Student Jacinta Amy, 21, shares her journey with hypoglycaemia. Jacinta studies at the Newcastle Conservatorium of Music, UoN.
When I’m asked what living with type 1 diabetes is like, the first word that comes to my mind is always ‘constant’. This disease isn’t an occasional doctors visit or even a pill every morning. It’s day in and day out, needing to be vigilant constantly. It’s waking up, bleary-eyed and half asleep, looking down and seeing shaking hands and realising that you’re going to have to will your uncooperative body to make its way to the nearest source of sugar. Which if you thought ahead should be on your bedside table but we’re all only human and sometimes we leave our juice in the fridge downstairs and oh my god I’m going to have to slide down the stairs on my butt.
My experiences with hypoglycaemia have been funny, scary, heartbreaking and… pretty embarrassing if I’m honest with you.
I remember one morning I ended up sitting cross-legged in front of the fridge in my pyjamas while I sucked on my juice box like a toddler when my roommate came downstairs on his way to class. I stared at him wide-eyed, something that I tend to do when I’m particularly out of it. “are you… ok?” he asked me as he watched me suck the juice box dry and just sit there. I couldn’t answer.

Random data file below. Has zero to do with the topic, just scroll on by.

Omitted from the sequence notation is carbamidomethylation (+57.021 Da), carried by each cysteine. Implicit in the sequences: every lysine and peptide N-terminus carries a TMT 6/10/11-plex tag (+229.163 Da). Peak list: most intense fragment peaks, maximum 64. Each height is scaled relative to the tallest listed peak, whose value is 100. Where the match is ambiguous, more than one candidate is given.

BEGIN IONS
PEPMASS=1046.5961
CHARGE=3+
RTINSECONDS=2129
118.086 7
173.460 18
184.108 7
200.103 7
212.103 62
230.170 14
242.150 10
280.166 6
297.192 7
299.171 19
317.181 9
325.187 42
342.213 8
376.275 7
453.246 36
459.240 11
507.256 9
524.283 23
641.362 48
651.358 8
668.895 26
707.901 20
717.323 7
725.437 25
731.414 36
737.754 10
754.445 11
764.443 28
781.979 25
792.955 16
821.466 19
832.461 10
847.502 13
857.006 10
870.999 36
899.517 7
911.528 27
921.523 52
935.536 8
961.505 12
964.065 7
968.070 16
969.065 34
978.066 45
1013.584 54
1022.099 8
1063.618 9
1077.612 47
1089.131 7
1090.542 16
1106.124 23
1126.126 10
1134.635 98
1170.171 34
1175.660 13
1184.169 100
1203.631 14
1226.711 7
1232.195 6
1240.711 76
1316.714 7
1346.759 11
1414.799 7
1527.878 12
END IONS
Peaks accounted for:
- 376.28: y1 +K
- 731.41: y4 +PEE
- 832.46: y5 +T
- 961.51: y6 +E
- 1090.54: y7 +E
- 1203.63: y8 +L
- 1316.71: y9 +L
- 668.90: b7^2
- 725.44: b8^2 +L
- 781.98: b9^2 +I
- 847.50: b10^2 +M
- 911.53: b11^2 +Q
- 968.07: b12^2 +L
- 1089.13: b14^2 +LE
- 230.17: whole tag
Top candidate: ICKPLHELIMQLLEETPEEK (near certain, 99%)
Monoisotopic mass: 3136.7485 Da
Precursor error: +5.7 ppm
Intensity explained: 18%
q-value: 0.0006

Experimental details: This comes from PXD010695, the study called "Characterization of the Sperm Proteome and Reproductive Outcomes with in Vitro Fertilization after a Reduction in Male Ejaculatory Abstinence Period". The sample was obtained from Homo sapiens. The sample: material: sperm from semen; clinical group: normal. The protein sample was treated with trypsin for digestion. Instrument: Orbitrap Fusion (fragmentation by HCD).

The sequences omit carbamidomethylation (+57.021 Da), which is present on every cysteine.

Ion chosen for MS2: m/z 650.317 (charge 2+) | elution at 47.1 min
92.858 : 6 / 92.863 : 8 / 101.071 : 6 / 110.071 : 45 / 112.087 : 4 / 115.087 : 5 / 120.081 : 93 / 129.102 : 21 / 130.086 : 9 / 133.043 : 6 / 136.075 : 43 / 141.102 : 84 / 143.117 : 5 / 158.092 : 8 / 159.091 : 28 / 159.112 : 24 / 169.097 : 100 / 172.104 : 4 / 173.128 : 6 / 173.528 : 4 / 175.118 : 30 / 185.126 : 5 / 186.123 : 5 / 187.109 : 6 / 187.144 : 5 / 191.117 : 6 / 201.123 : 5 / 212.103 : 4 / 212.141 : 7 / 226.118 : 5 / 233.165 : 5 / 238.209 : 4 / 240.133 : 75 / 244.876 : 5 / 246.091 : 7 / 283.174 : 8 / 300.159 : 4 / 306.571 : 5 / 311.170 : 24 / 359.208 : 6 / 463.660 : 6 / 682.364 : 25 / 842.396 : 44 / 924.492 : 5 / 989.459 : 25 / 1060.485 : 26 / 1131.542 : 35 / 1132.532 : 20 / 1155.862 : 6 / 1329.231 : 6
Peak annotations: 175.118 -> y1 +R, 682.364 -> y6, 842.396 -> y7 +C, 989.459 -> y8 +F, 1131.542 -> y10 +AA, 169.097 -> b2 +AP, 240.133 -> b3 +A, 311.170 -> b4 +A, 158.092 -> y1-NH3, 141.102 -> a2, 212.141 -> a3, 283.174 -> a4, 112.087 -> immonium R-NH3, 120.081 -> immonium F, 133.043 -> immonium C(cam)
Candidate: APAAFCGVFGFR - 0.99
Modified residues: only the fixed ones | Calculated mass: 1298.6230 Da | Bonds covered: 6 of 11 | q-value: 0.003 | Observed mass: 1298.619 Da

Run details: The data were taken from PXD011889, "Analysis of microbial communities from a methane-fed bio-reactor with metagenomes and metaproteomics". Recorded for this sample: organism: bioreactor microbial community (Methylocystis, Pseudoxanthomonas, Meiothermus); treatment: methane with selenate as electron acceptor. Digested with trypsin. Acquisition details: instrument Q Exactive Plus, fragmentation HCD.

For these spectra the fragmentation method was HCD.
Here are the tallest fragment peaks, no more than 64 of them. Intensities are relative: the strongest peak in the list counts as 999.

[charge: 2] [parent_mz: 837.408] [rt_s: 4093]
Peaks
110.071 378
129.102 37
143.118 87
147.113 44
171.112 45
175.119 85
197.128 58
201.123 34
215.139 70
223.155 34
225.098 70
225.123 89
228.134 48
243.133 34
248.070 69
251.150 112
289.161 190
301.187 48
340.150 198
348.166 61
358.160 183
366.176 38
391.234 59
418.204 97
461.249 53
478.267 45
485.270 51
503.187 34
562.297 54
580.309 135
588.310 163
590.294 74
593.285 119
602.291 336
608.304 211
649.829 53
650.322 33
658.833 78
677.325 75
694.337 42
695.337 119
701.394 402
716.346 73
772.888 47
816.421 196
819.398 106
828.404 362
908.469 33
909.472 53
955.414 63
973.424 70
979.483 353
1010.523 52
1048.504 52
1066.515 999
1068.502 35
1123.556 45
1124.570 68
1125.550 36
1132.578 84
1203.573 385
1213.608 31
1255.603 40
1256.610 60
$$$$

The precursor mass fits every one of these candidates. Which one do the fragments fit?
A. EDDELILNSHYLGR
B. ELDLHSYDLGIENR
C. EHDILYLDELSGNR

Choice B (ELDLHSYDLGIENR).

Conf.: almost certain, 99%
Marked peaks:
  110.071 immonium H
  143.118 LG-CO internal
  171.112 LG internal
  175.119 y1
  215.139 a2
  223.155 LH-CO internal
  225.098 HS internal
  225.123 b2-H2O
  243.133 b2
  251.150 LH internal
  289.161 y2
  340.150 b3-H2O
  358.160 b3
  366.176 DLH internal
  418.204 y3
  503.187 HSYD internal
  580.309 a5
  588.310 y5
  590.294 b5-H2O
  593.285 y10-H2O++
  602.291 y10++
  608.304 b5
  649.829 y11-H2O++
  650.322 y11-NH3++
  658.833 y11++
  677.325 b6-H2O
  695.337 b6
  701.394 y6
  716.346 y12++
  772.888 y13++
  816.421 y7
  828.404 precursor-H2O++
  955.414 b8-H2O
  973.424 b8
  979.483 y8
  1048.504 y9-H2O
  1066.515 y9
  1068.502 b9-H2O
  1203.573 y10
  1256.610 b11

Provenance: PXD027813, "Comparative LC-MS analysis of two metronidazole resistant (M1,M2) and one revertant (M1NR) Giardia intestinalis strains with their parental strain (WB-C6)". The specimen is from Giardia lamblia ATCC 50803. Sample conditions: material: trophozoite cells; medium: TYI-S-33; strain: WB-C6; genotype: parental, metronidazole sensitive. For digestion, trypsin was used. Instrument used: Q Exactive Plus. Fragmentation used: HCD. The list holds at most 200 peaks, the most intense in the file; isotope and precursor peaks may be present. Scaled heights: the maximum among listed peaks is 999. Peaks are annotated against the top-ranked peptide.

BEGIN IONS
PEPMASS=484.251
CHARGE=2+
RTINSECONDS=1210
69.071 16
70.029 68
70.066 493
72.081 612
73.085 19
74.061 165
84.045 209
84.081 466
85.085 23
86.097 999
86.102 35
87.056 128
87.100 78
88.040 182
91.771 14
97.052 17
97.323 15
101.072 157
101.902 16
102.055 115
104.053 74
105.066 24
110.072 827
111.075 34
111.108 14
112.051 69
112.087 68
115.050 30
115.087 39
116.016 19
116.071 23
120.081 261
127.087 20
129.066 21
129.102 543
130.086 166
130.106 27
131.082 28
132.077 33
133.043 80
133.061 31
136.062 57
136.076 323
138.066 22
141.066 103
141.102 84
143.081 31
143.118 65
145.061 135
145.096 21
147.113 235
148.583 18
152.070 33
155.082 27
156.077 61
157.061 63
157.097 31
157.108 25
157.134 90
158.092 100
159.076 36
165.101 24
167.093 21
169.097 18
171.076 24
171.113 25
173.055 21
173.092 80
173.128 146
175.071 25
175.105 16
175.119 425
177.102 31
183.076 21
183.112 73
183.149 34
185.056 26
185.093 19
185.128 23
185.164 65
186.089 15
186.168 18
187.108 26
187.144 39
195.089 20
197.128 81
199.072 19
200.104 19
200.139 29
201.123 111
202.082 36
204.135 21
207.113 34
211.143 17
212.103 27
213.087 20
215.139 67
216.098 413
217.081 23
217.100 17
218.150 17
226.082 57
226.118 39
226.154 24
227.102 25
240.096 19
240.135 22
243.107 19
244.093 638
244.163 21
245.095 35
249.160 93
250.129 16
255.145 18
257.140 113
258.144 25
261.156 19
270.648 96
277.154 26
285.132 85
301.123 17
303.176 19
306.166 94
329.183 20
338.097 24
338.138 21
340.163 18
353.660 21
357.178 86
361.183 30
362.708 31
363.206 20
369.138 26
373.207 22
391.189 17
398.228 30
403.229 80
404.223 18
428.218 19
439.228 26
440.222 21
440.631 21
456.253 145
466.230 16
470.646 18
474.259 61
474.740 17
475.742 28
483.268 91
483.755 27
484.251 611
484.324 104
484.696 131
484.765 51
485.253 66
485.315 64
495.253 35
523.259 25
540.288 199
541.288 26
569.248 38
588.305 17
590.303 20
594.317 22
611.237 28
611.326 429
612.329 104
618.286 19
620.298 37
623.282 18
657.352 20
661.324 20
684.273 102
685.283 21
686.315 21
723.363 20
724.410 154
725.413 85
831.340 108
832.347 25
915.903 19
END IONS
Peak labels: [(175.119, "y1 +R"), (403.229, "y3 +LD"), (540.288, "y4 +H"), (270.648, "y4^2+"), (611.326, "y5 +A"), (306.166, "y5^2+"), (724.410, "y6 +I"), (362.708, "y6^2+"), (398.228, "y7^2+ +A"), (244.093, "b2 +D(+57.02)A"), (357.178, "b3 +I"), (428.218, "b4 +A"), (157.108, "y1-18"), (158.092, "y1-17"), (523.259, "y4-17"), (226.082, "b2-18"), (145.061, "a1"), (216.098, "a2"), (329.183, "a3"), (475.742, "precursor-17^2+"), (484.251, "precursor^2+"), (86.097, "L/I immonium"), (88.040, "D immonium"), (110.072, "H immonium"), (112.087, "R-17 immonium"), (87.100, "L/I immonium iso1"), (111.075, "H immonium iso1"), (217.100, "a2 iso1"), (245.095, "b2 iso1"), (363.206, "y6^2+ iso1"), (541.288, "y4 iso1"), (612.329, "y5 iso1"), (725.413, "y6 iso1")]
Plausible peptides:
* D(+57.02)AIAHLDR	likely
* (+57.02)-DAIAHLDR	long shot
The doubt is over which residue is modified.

Funny as it can be, it’s also terrifying. Being locked inside your own head, unable to do the things you normally would is something that I think only those who have felt it can really get. Worse still are the times that I can’t even recall.
One morning while my family was staying at my grandma’s house, I woke up feeling off. I went out into the kitchen to find my parents already up and my mum looking as if she’d just been crying. Turns out they’d already tried to treat my hypo once, I’d kicked and fought them the whole time, thinking that I was being attacked in some dream that I wasn’t completely awake from. It scared the crap out of my parents and me. Hearing about what I’d done after the fact felt especially bizarre.
I have about another hundred stories like these because ‘hypos happen’ all the time, but no matter how terrifying hypoglycaemia can be, with the help of friends and family they’re over quickly. The worst injury I’ve incurred from a hypo, after 15 years of type 1, was a bruise from falling into a wall so I’m pretty lucky. As long as they’re caught early and treated quickly hypos don’t have to be as scary as they seem.
The Carousel would like to thank Jacinta Amy for sharing her story with us.